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I have 256GB SSD, 2TB HDD and 16GB RAM, I want to have Ubuntu and my programs on SSD and other files like music, photos, videos, etc. on HDD. I'm new to Ubuntu and want to know how I can install this right? And how I can do this that my ssd don't worn out to quickly? Thanks.

  • Personally I don't worry about SSD wearing out "too quickly". I put Windows 10 on 400GB of 512GB SSD and the other 100 GB went for Ubuntu. The 1 TB HDD drive just sits there for now. As Windows games take 60GB after I buy a few, I'll move the ones not being played to the 1 TB drive. – WinEunuuchs2Unix Dec 12 '17 at 2:06
  • I tend to make my partitions first; ie. 'try-Ubuntu' and using gparted to create my partitions in the sizes I want; then doing my install & selecting 'something else' and have it use the partitions I've created. This will let you put the partitions on any media (hdd/sdd) you like. I also use different sizes (eg. if I wanted 2x20gb I'd create one 19.5 & the other 20.5 & write it down on scrap paper...). Don't have your swap partition on SDD if worried about wear-out, but with 16gb i'd hope you wouldn't need swap [much] anyway. – guiverc Dec 12 '17 at 2:53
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If you're comfortable with the terminal, you can change the default locations of the documents and media directories any time after installation with the xdg-user-dirs-update command. Assuming your HDD is mounted as /mnt/bigdrive:

xdg-user-dirs-update --force --set DESKTOP /mnt/bigdrive/Desktop
xdg-user-dirs-update --force --set DOWNLOAD /mnt/bigdrive/Downloads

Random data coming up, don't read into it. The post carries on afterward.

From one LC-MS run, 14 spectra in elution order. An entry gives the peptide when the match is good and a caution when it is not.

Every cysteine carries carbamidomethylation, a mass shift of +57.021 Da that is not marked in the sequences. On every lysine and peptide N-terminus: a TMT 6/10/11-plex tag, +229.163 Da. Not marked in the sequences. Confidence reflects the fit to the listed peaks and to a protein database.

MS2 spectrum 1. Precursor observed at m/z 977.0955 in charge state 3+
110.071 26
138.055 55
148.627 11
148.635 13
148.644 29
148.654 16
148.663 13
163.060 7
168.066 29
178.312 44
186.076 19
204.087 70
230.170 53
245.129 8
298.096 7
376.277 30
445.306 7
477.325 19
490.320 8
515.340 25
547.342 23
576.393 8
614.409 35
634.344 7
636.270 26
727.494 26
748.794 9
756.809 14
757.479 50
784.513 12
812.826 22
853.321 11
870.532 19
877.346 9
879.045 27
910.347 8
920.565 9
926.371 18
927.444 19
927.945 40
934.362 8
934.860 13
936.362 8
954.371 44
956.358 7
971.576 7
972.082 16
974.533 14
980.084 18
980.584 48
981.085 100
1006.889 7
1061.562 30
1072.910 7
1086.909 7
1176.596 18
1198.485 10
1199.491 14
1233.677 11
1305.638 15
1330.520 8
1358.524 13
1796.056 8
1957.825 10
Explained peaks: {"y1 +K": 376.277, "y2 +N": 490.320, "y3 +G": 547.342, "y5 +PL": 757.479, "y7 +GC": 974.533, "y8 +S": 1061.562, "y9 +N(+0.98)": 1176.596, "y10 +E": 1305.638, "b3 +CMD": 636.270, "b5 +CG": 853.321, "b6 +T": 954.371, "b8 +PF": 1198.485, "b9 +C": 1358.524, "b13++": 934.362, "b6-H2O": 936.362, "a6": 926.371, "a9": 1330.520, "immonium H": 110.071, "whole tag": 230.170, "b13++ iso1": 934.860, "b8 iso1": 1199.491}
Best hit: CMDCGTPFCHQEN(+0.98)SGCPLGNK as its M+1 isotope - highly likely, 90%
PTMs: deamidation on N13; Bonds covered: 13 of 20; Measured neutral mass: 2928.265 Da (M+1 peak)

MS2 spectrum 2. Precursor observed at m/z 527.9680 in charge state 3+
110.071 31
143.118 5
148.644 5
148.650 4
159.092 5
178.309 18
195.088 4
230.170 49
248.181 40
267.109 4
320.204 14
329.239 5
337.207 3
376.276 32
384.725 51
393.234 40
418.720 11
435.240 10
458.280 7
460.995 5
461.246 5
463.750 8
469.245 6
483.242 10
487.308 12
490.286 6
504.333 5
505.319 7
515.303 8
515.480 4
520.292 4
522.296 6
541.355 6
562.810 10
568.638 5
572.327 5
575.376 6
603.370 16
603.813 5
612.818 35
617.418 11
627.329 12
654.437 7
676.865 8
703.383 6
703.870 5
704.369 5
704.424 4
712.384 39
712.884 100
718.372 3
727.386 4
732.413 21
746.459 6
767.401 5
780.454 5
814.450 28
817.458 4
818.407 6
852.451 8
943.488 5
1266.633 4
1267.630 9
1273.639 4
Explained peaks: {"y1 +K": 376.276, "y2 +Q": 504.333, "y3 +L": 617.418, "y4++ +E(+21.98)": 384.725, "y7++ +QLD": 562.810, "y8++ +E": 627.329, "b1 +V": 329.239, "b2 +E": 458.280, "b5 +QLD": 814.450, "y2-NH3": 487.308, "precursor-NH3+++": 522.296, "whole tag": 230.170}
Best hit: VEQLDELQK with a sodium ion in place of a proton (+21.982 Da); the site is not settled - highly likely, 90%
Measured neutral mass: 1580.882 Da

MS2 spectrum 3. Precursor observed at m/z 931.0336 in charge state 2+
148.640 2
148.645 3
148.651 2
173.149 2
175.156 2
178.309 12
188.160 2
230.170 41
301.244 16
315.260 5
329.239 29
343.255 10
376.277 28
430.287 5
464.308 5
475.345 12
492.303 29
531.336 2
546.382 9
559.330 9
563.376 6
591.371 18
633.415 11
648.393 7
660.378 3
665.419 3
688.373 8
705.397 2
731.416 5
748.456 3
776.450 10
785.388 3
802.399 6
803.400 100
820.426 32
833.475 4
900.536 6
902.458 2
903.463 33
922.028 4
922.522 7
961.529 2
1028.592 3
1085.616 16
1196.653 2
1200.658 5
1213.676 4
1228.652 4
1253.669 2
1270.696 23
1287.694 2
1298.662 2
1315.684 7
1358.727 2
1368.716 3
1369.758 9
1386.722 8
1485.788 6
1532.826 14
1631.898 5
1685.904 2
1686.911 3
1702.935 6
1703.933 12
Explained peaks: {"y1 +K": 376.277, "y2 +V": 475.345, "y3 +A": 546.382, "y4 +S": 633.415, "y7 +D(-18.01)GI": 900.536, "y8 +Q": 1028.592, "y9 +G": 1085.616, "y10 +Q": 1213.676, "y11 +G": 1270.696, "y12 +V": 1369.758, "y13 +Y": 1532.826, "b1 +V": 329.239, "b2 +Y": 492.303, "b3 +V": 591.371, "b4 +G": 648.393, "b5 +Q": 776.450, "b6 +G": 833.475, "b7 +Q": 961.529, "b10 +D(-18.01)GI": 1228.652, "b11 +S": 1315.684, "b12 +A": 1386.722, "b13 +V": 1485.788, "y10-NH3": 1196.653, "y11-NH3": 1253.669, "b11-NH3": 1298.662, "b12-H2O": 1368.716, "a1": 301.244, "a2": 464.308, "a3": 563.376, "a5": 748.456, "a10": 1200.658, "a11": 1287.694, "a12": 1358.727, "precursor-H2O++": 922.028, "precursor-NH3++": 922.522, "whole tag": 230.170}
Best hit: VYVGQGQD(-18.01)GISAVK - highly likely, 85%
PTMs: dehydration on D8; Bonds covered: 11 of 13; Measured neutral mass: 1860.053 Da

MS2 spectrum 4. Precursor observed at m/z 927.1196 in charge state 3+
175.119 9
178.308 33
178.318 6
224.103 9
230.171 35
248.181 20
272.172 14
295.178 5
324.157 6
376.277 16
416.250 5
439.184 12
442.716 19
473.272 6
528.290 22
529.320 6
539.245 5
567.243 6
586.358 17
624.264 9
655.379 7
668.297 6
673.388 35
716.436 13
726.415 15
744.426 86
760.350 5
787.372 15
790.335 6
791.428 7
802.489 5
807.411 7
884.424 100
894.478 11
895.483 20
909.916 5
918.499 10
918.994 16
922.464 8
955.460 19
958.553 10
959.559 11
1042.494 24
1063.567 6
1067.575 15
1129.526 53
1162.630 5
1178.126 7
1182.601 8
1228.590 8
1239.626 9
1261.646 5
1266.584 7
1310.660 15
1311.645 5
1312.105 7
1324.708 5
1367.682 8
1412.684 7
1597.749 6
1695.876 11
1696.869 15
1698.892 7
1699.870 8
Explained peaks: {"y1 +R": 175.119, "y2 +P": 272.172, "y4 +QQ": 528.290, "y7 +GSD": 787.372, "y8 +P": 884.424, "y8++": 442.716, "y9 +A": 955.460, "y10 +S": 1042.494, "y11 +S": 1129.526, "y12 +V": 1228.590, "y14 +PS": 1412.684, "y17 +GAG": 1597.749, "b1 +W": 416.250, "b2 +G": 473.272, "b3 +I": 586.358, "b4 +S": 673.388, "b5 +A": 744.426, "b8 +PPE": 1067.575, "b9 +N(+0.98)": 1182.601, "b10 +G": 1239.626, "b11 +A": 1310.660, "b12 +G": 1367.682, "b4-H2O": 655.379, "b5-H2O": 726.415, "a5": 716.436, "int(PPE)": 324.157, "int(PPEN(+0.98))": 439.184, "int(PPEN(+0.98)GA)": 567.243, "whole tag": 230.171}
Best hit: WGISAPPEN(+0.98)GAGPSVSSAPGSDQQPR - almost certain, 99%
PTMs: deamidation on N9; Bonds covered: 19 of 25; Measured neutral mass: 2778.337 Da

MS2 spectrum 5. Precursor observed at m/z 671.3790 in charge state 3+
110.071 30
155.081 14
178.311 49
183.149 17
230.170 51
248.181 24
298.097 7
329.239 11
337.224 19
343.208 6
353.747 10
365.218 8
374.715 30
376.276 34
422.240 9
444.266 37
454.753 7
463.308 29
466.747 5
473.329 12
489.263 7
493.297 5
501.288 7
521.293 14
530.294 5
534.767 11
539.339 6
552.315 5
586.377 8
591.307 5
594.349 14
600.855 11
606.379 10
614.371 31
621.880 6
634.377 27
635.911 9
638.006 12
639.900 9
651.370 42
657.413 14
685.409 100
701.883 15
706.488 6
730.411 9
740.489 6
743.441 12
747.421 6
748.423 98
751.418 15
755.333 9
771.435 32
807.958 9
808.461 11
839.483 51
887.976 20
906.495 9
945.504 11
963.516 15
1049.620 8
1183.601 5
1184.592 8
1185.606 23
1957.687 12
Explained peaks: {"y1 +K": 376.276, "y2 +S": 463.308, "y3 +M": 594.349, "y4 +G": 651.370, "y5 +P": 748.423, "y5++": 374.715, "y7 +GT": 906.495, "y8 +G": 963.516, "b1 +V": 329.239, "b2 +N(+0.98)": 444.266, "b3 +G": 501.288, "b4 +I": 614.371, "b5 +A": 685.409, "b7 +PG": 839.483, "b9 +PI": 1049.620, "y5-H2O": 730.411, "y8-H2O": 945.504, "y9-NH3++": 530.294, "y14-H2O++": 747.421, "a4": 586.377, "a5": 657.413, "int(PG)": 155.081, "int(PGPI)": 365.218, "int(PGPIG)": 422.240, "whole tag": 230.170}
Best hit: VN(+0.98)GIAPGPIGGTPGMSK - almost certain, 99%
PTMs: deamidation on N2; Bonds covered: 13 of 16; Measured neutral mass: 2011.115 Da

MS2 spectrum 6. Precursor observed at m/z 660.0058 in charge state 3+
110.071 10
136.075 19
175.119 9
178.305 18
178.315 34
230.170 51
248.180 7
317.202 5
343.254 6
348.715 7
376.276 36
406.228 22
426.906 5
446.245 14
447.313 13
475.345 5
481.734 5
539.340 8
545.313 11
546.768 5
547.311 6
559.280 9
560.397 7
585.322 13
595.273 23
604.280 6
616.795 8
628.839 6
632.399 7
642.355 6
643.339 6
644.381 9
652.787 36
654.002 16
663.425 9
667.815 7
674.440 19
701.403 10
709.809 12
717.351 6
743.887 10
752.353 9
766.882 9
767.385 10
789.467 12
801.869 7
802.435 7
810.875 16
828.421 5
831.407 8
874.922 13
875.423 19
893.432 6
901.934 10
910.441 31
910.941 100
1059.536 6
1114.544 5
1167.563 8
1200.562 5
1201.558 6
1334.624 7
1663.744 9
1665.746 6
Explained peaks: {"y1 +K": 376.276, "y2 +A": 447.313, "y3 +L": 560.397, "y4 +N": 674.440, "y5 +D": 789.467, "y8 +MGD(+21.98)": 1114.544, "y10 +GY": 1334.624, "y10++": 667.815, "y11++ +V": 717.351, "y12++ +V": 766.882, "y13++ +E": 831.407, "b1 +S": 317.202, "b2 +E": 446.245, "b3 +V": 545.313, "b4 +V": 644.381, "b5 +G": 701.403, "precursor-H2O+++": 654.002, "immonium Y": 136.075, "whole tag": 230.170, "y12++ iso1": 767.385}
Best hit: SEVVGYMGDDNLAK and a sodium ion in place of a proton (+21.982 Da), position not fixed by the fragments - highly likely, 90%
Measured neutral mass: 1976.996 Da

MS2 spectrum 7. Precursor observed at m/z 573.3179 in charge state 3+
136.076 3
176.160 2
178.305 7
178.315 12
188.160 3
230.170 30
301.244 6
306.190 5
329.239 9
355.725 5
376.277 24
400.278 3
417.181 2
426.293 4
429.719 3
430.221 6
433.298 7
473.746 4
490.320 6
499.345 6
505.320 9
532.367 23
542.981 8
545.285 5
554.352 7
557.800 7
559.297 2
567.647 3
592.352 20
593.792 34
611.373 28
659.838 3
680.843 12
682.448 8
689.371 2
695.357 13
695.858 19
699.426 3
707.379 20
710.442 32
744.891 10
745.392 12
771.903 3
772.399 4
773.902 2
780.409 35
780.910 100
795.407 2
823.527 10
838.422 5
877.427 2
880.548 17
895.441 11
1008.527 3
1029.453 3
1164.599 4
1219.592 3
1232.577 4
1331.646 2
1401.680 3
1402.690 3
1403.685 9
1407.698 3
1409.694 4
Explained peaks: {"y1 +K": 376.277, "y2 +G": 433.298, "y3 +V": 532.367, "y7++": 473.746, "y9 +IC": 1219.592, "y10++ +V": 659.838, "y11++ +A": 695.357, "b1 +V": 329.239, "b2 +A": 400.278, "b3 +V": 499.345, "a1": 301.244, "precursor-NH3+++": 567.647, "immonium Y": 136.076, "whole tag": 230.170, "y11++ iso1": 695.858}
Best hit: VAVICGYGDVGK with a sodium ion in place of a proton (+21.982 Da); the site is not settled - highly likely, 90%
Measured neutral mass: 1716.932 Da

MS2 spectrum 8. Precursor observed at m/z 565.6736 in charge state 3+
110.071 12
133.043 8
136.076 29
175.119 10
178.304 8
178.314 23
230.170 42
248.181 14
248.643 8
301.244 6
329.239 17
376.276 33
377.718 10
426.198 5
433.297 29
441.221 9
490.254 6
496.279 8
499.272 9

xdg-user-dirs-update --force --set TEMPLATES /mnt/bigdrive/Templates
xdg-user-dirs-update --force --set PUBLICSHARE /mnt/bigdrive/Public
xdg-user-dirs-update --force --set DOCUMENTS /mnt/bigdrive/Documents
xdg-user-dirs-update --force --set MUSIC /mnt/bigdrive/Music
xdg-user-dirs-update --force --set PICTURES /mnt/bigdrive/Pictures
xdg-user-dirs-update --force --set VIDEOS /mnt/bigdrive/Videos

The --force parameter will create the new directories if you haven't already created them manually.

If you already have contents in those directories, you'll need to move them manually and you'll probably want to delete the original directories in your home directory (or replace them with links to the new directories) to clear the clutter and avoid confusion.

I like to leave DESKTOP on the SSD (in this case, leave out the --set DESKTOP command above) and keep media I'm actively working with there, so you can take advantage of SSD speed while e.g. editing a video.

You can also assign the whole /home directory tree to your HDD during installation, but then it'll slow you down ever so slightly while doing common operations that read/write from/to anywhere under the home directories like $HOME/.config/.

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